The residential building sector is one of the largest consumers of electricity in India. Continuous urbanisation and the growth of population result in increasing power consumption in buildings. Thus, while experts express the huge potential for energy conservations in this sector, the belief still predominates among stakeholders that energy-efficient buildings are more expensive than conventional buildings, which adversely affects the "greening" of the building sector. A new comprehensive empirical study conducted by adelphi and the Indian Energy and Resources Institute (TERI) finds evidence for the opposite being the case. The study "Energy-efficient buildings – a business case for India?" focusses on the comparison of costs of both energy-efficient and conventional residential multiple-family dwellings in India. The study considers not only the construction costs, but also the costs of the entire life cycle of buildings. The empirical results demonstrate strikingly that (1) construction costs for energy-efficient buildings (improved insulation, reflective paints on the roof etc.) are only marginally higher than those for conventional buildings. (2) The implementation of active energy conservation measures such as air conditioners and solar water heaters are found to be relatively expensive. (3) However, both, costs for passive and active measures pay themselves off very soon (less than three years for all examined units). Overall, the green buildings analysed not only achieve energy savings of up to 36 percent compared to the reference buildings; also, their life-cycle costs are substantially lower than those of conventional buildings.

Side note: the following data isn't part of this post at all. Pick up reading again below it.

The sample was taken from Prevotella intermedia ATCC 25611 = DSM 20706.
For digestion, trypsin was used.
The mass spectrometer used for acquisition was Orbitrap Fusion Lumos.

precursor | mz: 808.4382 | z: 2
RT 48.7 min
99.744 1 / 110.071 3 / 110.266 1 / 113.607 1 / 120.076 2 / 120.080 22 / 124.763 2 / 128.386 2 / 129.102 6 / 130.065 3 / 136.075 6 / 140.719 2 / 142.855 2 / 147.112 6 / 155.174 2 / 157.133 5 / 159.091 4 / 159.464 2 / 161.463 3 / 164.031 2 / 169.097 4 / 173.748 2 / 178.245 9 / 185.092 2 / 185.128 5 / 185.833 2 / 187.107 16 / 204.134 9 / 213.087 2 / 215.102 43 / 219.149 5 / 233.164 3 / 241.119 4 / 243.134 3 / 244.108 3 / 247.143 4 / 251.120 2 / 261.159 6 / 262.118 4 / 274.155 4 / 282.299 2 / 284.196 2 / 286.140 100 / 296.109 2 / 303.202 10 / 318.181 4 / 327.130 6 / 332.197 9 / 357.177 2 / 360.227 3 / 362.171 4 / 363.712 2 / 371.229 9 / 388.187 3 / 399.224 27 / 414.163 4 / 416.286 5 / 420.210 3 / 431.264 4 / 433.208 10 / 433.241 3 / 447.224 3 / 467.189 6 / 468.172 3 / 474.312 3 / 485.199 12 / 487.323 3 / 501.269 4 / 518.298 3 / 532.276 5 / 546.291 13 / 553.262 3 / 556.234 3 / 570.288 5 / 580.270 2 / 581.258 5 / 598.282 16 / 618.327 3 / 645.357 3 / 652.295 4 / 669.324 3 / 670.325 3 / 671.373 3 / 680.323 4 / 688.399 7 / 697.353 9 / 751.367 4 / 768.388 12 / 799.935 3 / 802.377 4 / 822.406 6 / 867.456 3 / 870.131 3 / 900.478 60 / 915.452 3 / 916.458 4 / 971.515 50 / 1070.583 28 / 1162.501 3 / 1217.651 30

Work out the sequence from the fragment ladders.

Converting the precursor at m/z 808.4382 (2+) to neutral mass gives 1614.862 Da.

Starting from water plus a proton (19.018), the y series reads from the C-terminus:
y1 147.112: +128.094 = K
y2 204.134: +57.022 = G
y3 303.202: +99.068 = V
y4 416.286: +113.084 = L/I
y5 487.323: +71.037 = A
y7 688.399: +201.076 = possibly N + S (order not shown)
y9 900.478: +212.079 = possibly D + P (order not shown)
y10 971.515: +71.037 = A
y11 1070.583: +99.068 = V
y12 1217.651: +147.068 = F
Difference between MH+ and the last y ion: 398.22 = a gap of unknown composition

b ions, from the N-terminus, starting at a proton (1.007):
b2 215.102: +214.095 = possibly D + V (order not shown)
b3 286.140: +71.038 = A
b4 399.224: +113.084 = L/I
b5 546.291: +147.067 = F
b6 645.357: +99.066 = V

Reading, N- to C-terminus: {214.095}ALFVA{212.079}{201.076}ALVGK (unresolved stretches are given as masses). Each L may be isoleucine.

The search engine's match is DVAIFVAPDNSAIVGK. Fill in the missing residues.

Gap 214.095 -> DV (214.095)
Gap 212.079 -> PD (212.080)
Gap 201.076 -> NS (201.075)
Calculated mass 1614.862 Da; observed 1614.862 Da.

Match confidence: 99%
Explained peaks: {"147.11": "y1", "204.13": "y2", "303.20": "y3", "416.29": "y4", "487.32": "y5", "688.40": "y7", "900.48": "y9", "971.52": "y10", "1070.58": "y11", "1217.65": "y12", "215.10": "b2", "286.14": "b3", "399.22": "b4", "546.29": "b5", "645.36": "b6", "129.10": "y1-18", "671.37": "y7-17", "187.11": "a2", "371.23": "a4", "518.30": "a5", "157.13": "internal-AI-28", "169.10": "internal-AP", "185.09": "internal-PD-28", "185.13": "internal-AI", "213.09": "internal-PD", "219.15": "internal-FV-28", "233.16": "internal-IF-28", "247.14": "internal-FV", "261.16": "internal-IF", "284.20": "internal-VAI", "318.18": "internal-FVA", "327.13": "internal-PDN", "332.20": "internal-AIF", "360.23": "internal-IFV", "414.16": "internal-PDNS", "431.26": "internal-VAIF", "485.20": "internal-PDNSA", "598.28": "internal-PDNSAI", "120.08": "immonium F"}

Energy-efficient buildings – a business case for India? – An analysis of incremental costs for four building projects of the Energy-Efficient Homes Programme
Alexeew, Johannes; Carolin Anders and Hina Zia 2015: Energy-efficient buildings – a business case for India?. An analysis of incremental costs for four building projects of the Energy-Efficient Homes Programme. Berlin/New Delhi: adelphi/TERI.